Losing Sight
Gaining Insight

Henry Grunwald

Henry Grunwald was editor in chief of Time Magazine, and U. S. Ambassador to Austria. Starting in 1992, his vision began to turn muddy --- and soon enough he was diagnosed as having macular degeneration. (It is said that 15,000,000 other Americans suffer from this disease.) Reading was his life --- he was primarily an editor --- and the loss of vision was particularly disasterous to him.

Writing about being disabled is a tricky business. One cannot --- or should not --- let the self-pity show through. One must tell an interesting story for, indeed, nothing can be more tedious than to hear an individual go on (and on) about medical problems. Finally, one must show oneself as human and humane: the reader must care for the person telling the story --- for none of us are interested in a klutz, no matter how tragic?

The hangup in Twilight is not about a powerful individual going blind. That is in and of itself a story with interest. The problem, rather, is with the author. He wants us to know that he started at the bottom at Time, as a copy-boy --- and soon enough, ended up running the whole operation. He is eager for us to know that he has famous friends:

    At a party several years ago, I walked up to a tall, striking blonde and was on the point of saying, "Hi, Diane." I thought I was facing my friend Diane Sawyer but stopped myself at the last moment when I heard someone addressing her as "Ma'am" and realized that I was confronting Diana, Princess of Wales."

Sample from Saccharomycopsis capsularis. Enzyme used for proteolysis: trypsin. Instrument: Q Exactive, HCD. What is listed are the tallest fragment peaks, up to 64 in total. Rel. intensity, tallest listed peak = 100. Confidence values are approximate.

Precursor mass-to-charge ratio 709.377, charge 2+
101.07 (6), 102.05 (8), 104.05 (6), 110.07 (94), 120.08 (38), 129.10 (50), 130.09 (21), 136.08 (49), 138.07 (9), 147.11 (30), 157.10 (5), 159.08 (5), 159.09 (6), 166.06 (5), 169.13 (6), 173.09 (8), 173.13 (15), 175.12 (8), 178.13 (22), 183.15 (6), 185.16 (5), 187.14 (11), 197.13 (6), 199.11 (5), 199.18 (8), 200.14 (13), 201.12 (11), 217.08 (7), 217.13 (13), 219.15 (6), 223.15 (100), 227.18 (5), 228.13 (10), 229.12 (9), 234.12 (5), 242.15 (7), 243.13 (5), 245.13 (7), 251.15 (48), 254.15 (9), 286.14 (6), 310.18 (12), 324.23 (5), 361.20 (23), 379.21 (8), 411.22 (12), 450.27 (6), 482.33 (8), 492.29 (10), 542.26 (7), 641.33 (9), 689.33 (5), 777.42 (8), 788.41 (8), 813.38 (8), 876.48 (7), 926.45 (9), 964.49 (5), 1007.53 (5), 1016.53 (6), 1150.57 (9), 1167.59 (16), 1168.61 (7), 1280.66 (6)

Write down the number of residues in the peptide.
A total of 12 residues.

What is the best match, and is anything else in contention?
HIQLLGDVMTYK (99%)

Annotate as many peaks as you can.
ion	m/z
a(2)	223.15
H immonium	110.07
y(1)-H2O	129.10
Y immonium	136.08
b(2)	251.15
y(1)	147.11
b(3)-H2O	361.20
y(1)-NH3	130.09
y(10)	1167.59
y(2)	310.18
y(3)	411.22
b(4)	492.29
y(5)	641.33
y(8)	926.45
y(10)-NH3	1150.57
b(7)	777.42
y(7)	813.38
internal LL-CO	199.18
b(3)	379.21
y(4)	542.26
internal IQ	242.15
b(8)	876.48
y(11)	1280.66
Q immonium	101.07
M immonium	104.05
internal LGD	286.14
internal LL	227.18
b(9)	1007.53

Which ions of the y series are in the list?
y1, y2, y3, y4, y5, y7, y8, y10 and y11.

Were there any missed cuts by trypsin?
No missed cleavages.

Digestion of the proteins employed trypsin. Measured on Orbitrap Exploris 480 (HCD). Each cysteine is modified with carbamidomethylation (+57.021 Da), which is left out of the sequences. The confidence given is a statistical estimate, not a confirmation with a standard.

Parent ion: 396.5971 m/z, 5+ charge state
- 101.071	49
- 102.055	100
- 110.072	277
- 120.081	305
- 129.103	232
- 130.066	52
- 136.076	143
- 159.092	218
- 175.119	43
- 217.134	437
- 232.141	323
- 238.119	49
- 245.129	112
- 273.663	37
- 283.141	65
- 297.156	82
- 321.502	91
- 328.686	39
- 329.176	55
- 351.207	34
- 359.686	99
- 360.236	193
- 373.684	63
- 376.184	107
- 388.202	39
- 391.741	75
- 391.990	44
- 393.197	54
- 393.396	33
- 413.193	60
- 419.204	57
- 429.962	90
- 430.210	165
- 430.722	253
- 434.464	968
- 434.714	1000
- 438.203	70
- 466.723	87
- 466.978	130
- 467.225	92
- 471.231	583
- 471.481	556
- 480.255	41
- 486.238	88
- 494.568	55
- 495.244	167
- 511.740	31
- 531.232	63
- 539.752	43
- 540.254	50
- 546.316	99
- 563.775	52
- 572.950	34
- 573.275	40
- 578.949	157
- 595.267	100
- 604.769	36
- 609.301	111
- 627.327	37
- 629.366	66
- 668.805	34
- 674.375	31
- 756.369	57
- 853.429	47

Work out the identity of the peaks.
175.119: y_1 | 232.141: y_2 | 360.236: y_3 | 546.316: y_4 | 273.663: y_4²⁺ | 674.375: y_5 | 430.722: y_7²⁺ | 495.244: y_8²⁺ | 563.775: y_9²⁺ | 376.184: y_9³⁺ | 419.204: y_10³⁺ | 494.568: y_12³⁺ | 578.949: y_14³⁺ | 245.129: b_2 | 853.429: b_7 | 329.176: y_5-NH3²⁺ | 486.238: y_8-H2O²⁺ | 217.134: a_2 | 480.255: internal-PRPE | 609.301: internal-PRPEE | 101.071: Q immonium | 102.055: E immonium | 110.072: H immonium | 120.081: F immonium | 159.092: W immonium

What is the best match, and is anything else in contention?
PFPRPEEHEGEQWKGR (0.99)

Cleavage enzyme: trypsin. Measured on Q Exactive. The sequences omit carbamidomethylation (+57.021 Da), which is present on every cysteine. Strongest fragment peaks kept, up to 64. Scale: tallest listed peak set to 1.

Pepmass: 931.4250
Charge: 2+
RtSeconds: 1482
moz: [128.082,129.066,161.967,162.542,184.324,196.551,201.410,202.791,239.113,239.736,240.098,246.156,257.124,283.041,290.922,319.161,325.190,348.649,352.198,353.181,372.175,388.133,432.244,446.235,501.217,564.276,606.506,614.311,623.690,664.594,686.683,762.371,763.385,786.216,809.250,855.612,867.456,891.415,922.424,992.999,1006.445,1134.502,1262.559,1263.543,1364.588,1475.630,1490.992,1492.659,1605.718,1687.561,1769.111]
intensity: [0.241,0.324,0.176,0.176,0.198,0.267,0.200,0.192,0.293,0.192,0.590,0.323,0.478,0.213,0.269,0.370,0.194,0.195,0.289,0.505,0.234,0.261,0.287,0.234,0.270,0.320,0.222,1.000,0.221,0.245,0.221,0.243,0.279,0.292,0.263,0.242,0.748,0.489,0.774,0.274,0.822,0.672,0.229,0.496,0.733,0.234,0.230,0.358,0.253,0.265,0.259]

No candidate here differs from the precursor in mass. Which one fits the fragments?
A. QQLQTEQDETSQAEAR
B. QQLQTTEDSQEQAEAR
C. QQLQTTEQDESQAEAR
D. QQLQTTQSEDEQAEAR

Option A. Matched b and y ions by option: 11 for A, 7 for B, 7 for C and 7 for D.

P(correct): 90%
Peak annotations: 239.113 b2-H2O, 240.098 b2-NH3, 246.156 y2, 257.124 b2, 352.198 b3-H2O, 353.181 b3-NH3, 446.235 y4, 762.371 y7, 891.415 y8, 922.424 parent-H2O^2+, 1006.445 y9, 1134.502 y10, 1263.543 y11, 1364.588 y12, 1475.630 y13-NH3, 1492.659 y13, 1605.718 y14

• Diane Sawyer is an old friend;
  • I also go to parties where the late Princess Diana turned up; thus,
  • I am an important person who hangs around with important people.

He also wants us to know about him and Art:

    Faced with the View of Delft, I cannot find that yellow area that so transfixed Proust's character. Rembrant is mostly undifferentiated gloom except for the occasionally sharp hightlight, and in Fra Angelico I can discern the robes of a Madonna but not her fatures...Many portraits, like the ones by Titian or Mermling, seem to burst out of a fog and seize me with a sudden power. The same is true of Georges de La Tour's sharp contrasts and Vermeer's illumined details...

Message: I know my Art; I know the names of all the important Artists; I'm cultured.

Fifty years ago, Time Magazine had a powerful effect on the national and international affairs of this country. It's anti-Communist stance --- especially in China, Latin America, and in the Far East --- grew out of Henry Luce's ability to turn a newsmagazine into an organ of regressive, not to say repressive, international militancy. Henry Grunwald was part of this. To him and the Time organization we owe fifty years of destructive militancy that skewed this country's economics, and wreaked havoc on the world. The turmoil we see to this day in Iran, Central America, and Africa are partially the result of Luce's neo-colonial attitude, fomented through the aegis of the State Department and the CIA.

Grunwald was a deeply involved part of that mischief. He may be writing a sad story about his own personal misfortune, but, all the same, his arrogance shows through. We can only hope that as he ages, this arrogance might melt some under the truth of his (and everyone else's) human condition.

--- L. W. Milam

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